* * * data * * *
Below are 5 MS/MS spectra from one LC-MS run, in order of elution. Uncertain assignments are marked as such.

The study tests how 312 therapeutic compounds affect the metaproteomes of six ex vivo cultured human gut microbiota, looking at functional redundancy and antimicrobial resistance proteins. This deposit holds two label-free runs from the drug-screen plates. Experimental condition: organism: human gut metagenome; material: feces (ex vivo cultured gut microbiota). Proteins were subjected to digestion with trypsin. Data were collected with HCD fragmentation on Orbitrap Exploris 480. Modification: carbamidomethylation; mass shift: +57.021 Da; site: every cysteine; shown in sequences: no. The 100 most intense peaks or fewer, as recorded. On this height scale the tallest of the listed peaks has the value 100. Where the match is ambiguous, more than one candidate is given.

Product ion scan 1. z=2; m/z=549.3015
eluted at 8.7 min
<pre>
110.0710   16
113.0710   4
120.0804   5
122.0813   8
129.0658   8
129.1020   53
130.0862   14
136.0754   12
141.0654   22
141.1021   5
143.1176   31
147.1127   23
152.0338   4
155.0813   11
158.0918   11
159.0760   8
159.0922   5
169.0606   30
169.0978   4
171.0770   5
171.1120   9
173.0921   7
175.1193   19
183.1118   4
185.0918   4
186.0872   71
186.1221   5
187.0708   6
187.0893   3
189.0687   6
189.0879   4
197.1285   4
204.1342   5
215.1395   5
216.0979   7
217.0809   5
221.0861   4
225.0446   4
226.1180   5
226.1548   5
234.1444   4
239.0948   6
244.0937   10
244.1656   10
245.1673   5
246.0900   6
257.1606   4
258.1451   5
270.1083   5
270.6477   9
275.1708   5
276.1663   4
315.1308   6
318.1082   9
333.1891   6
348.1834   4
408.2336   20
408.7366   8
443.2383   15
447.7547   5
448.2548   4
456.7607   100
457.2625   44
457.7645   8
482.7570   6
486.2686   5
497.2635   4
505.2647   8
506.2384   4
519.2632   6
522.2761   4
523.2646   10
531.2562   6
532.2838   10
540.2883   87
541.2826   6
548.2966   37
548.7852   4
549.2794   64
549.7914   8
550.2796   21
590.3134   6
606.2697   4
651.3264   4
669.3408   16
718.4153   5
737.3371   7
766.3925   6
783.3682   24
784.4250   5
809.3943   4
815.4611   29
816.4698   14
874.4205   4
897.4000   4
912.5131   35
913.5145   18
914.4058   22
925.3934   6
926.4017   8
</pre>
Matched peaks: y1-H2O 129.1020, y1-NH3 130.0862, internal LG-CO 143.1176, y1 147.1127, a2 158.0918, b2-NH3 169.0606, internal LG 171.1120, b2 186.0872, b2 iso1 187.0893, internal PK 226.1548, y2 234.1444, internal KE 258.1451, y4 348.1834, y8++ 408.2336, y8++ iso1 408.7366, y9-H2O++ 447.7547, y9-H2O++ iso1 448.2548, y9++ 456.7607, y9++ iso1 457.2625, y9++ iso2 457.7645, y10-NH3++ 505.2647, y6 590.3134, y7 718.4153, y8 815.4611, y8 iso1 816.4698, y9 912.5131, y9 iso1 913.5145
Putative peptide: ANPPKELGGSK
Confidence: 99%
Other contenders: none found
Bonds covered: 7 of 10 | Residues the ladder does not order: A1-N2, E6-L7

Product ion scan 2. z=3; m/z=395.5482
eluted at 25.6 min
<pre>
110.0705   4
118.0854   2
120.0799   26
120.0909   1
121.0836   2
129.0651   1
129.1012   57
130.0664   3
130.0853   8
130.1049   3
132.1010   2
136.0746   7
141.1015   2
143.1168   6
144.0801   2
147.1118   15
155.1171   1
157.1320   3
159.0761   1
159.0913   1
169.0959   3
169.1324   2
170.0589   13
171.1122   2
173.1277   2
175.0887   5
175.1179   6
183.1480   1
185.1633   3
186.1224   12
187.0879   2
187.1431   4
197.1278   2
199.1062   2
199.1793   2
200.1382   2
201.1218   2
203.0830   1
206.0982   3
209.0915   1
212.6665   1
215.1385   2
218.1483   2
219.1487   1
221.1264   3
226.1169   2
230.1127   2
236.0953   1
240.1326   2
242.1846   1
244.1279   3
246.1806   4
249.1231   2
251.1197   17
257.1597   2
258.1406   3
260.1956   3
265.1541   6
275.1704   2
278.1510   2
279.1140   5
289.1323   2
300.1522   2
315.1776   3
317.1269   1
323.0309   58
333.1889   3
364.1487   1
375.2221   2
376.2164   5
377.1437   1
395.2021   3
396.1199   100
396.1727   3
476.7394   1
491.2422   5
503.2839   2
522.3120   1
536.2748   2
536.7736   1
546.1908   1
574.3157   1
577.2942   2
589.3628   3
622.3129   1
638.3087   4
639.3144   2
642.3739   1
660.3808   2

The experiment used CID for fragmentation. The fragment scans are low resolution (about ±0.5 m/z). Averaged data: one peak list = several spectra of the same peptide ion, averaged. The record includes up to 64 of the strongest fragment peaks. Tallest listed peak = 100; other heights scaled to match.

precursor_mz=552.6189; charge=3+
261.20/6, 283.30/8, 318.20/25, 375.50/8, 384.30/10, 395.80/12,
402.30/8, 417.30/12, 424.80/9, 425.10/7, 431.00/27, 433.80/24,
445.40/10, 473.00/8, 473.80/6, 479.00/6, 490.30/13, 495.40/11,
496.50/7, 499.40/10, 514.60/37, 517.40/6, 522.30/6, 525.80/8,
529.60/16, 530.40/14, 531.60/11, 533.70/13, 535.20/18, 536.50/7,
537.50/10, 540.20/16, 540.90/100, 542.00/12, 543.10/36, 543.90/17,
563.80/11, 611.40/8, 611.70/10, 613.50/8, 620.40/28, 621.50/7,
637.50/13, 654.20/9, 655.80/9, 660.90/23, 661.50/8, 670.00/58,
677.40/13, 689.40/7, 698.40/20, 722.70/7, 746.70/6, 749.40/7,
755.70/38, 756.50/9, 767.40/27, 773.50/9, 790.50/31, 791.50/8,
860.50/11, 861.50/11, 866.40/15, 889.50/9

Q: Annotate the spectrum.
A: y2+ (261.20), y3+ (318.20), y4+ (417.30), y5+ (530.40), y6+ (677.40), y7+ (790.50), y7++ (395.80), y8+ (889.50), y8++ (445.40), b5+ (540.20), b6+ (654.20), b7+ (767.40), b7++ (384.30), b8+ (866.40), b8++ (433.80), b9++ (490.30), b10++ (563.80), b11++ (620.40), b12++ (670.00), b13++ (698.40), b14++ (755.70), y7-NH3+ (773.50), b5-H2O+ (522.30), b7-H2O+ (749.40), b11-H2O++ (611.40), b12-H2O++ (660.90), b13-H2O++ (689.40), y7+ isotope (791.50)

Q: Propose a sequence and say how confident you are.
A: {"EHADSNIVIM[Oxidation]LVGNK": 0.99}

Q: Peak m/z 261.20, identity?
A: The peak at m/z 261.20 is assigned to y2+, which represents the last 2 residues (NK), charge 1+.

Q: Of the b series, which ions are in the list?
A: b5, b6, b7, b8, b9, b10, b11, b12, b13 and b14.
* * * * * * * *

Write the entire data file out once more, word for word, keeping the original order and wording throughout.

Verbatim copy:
Below are 5 MS/MS spectra from one LC-MS run, in order of elution. Uncertain assignments are marked as such.

The study tests how 312 therapeutic compounds affect the metaproteomes of six ex vivo cultured human gut microbiota, looking at functional redundancy and antimicrobial resistance proteins. This deposit holds two label-free runs from the drug-screen plates. Experimental condition: organism: human gut metagenome; material: feces (ex vivo cultured gut microbiota). Proteins were subjected to digestion with trypsin. Data were collected with HCD fragmentation on Orbitrap Exploris 480. Modification: carbamidomethylation; mass shift: +57.021 Da; site: every cysteine; shown in sequences: no. The 100 most intense peaks or fewer, as recorded. On this height scale the tallest of the listed peaks has the value 100. Where the match is ambiguous, more than one candidate is given.

Product ion scan 1. z=2; m/z=549.3015
eluted at 8.7 min
<pre>
110.0710   16
113.0710   4
120.0804   5
122.0813   8
129.0658   8
129.1020   53
130.0862   14
136.0754   12
141.0654   22
141.1021   5
143.1176   31
147.1127   23
152.0338   4
155.0813   11
158.0918   11
159.0760   8
159.0922   5
169.0606   30
169.0978   4
171.0770   5
171.1120   9
173.0921   7
175.1193   19
183.1118   4
185.0918   4
186.0872   71
186.1221   5
187.0708   6
187.0893   3
189.0687   6
189.0879   4
197.1285   4
204.1342   5
215.1395   5
216.0979   7
217.0809   5
221.0861   4
225.0446   4
226.1180   5
226.1548   5
234.1444   4
239.0948   6
244.0937   10
244.1656   10
245.1673   5
246.0900   6
257.1606   4
258.1451   5
270.1083   5
270.6477   9
275.1708   5
276.1663   4
315.1308   6
318.1082   9
333.1891   6
348.1834   4
408.2336   20
408.7366   8
443.2383   15
447.7547   5
448.2548   4
456.7607   100
457.2625   44
457.7645   8
482.7570   6
486.2686   5
497.2635   4
505.2647   8
506.2384   4
519.2632   6
522.2761   4
523.2646   10
531.2562   6
532.2838   10
540.2883   87
541.2826   6
548.2966   37
548.7852   4
549.2794   64
549.7914   8
550.2796   21
590.3134   6
606.2697   4
651.3264   4
669.3408   16
718.4153   5
737.3371   7
766.3925   6
783.3682   24
784.4250   5
809.3943   4
815.4611   29
816.4698   14
874.4205   4
897.4000   4
912.5131   35
913.5145   18
914.4058   22
925.3934   6
926.4017   8
</pre>
Matched peaks: y1-H2O 129.1020, y1-NH3 130.0862, internal LG-CO 143.1176, y1 147.1127, a2 158.0918, b2-NH3 169.0606, internal LG 171.1120, b2 186.0872, b2 iso1 187.0893, internal PK 226.1548, y2 234.1444, internal KE 258.1451, y4 348.1834, y8++ 408.2336, y8++ iso1 408.7366, y9-H2O++ 447.7547, y9-H2O++ iso1 448.2548, y9++ 456.7607, y9++ iso1 457.2625, y9++ iso2 457.7645, y10-NH3++ 505.2647, y6 590.3134, y7 718.4153, y8 815.4611, y8 iso1 816.4698, y9 912.5131, y9 iso1 913.5145
Putative peptide: ANPPKELGGSK
Confidence: 99%
Other contenders: none found
Bonds covered: 7 of 10 | Residues the ladder does not order: A1-N2, E6-L7

Product ion scan 2. z=3; m/z=395.5482
eluted at 25.6 min
<pre>
110.0705   4
118.0854   2
120.0799   26
120.0909   1
121.0836   2
129.0651   1
129.1012   57
130.0664   3
130.0853   8
130.1049   3
132.1010   2
136.0746   7
141.1015   2
143.1168   6
144.0801   2
147.1118   15
155.1171   1
157.1320   3
159.0761   1
159.0913   1
169.0959   3
169.1324   2
170.0589   13
171.1122   2
173.1277   2
175.0887   5
175.1179   6
183.1480   1
185.1633   3
186.1224   12
187.0879   2
187.1431   4
197.1278   2
199.1062   2
199.1793   2
200.1382   2
201.1218   2
203.0830   1
206.0982   3
209.0915   1
212.6665   1
215.1385   2
218.1483   2
219.1487   1
221.1264   3
226.1169   2
230.1127   2
236.0953   1
240.1326   2
242.1846   1
244.1279   3
246.1806   4
249.1231   2
251.1197   17
257.1597   2
258.1406   3
260.1956   3
265.1541   6
275.1704   2
278.1510   2
279.1140   5
289.1323   2
300.1522   2
315.1776   3
317.1269   1
323.0309   58
333.1889   3
364.1487   1
375.2221   2
376.2164   5
377.1437   1
395.2021   3
396.1199   100
396.1727   3
476.7394   1
491.2422   5
503.2839   2
522.3120   1
536.2748   2
536.7736   1
546.1908   1
574.3157   1
577.2942   2
589.3628   3
622.3129   1
638.3087   4
639.3144   2
642.3739   1
660.3808   2

The experiment used CID for fragmentation. The fragment scans are low resolution (about ±0.5 m/z). Averaged data: one peak list = several spectra of the same peptide ion, averaged. The record includes up to 64 of the strongest fragment peaks. Tallest listed peak = 100; other heights scaled to match.

precursor_mz=552.6189; charge=3+
261.20/6, 283.30/8, 318.20/25, 375.50/8, 384.30/10, 395.80/12,
402.30/8, 417.30/12, 424.80/9, 425.10/7, 431.00/27, 433.80/24,
445.40/10, 473.00/8, 473.80/6, 479.00/6, 490.30/13, 495.40/11,
496.50/7, 499.40/10, 514.60/37, 517.40/6, 522.30/6, 525.80/8,
529.60/16, 530.40/14, 531.60/11, 533.70/13, 535.20/18, 536.50/7,
537.50/10, 540.20/16, 540.90/100, 542.00/12, 543.10/36, 543.90/17,
563.80/11, 611.40/8, 611.70/10, 613.50/8, 620.40/28, 621.50/7,
637.50/13, 654.20/9, 655.80/9, 660.90/23, 661.50/8, 670.00/58,
677.40/13, 689.40/7, 698.40/20, 722.70/7, 746.70/6, 749.40/7,
755.70/38, 756.50/9, 767.40/27, 773.50/9, 790.50/31, 791.50/8,
860.50/11, 861.50/11, 866.40/15, 889.50/9

Q: Annotate the spectrum.
A: y2+ (261.20), y3+ (318.20), y4+ (417.30), y5+ (530.40), y6+ (677.40), y7+ (790.50), y7++ (395.80), y8+ (889.50), y8++ (445.40), b5+ (540.20), b6+ (654.20), b7+ (767.40), b7++ (384.30), b8+ (866.40), b8++ (433.80), b9++ (490.30), b10++ (563.80), b11++ (620.40), b12++ (670.00), b13++ (698.40), b14++ (755.70), y7-NH3+ (773.50), b5-H2O+ (522.30), b7-H2O+ (749.40), b11-H2O++ (611.40), b12-H2O++ (660.90), b13-H2O++ (689.40), y7+ isotope (791.50)

Q: Propose a sequence and say how confident you are.
A: {"EHADSNIVIM[Oxidation]LVGNK": 0.99}

Q: Peak m/z 261.20, identity?
A: The peak at m/z 261.20 is assigned to y2+, which represents the last 2 residues (NK), charge 1+.

Q: Of the b series, which ions are in the list?
A: b5, b6, b7, b8, b9, b10, b11, b12, b13 and b14.